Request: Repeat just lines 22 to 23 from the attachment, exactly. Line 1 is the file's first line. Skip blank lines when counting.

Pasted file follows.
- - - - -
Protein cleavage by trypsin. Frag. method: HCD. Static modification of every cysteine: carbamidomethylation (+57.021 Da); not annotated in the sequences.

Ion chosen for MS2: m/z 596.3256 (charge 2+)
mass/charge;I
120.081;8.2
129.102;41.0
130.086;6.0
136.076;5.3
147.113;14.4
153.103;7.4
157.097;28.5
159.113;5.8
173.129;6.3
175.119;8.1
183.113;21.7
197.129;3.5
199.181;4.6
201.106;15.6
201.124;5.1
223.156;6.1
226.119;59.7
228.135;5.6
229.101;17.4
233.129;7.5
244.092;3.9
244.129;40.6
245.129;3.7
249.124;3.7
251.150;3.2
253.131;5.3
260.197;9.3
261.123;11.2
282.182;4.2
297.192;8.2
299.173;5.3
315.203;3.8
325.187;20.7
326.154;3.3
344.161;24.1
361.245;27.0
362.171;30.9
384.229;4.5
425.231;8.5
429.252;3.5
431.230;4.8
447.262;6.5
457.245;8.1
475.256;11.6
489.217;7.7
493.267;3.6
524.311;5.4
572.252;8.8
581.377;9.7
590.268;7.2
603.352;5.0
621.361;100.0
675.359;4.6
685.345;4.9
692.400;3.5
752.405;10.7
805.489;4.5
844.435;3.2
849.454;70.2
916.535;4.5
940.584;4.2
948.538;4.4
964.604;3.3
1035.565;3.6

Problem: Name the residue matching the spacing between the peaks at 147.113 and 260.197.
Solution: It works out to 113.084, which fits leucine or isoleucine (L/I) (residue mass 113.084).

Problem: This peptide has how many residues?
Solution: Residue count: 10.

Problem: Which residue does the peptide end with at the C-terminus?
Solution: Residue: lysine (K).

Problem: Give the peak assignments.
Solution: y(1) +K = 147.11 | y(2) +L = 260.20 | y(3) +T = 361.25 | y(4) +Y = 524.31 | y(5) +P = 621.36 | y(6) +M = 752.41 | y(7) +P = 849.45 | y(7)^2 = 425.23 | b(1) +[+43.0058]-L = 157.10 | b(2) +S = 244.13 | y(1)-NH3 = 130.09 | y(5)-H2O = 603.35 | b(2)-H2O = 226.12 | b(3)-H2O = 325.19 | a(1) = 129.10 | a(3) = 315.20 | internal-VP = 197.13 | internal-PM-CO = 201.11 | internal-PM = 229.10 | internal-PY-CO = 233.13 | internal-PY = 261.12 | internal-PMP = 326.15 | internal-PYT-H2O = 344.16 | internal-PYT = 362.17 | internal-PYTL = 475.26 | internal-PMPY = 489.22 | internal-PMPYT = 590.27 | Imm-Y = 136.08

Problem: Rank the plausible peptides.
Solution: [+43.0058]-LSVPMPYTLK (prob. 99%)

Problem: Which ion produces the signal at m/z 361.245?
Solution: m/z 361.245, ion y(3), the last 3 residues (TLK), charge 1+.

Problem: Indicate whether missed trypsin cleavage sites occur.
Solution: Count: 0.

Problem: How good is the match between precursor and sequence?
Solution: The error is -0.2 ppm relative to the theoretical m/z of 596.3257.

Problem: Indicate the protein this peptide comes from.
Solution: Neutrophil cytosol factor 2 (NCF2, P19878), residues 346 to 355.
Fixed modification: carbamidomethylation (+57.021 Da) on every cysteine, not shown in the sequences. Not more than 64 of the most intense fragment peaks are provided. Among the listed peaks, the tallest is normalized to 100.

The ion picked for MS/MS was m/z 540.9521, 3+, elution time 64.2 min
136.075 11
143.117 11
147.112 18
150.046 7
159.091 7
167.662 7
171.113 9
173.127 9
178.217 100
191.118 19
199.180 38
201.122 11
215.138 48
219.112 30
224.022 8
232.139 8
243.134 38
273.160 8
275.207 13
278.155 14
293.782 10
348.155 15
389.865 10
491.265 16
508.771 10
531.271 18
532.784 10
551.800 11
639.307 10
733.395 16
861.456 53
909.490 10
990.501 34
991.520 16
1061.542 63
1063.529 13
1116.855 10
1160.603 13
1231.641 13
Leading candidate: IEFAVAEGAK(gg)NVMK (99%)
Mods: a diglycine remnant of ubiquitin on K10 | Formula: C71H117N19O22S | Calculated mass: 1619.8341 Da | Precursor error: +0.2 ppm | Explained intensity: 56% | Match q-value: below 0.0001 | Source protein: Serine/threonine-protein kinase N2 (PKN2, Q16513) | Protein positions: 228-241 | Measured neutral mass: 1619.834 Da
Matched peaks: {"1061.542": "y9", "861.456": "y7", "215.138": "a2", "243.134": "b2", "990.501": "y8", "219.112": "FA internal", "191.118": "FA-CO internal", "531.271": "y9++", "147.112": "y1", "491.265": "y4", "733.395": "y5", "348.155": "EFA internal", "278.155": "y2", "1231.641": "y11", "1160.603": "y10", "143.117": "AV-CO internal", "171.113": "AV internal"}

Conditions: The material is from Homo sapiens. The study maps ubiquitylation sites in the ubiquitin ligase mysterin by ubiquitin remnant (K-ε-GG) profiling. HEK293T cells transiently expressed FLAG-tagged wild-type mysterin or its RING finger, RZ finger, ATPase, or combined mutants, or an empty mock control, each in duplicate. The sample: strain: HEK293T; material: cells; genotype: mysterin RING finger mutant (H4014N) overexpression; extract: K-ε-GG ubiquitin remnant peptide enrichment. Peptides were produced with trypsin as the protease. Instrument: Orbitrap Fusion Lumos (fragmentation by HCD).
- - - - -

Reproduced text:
229.101;17.4
233.129;7.5